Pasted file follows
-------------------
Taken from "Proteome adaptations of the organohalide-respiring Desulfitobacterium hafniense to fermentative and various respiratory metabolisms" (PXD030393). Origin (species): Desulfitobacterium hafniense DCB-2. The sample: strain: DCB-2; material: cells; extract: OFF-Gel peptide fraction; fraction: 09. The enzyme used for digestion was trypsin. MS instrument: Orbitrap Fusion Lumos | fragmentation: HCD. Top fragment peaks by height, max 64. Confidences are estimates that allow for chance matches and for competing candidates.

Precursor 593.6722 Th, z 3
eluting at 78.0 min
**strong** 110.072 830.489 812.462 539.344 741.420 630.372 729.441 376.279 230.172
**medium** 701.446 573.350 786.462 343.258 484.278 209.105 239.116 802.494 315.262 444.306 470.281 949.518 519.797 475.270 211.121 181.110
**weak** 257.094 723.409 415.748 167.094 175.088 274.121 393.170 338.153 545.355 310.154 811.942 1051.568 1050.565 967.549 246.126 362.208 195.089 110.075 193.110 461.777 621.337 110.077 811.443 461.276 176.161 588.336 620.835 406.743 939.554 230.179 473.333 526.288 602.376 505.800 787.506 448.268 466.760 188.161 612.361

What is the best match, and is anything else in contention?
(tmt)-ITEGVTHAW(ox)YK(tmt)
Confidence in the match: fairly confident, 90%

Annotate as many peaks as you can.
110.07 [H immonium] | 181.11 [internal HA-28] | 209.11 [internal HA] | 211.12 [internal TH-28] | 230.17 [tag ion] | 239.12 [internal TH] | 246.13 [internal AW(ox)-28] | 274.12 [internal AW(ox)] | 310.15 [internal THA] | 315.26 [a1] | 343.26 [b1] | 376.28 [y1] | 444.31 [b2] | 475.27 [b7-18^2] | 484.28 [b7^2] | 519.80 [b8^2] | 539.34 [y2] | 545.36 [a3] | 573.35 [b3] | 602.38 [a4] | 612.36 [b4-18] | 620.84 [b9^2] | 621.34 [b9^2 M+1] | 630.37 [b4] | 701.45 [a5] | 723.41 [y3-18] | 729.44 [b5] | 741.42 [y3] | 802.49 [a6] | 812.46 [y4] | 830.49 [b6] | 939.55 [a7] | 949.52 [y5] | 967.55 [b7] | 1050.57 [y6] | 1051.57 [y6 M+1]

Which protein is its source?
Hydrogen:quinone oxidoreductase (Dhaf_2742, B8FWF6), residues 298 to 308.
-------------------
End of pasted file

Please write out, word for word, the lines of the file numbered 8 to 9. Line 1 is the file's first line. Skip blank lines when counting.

(tmt)-ITEGVTHAW(ox)YK(tmt)
Confidence in the match: fairly confident, 90%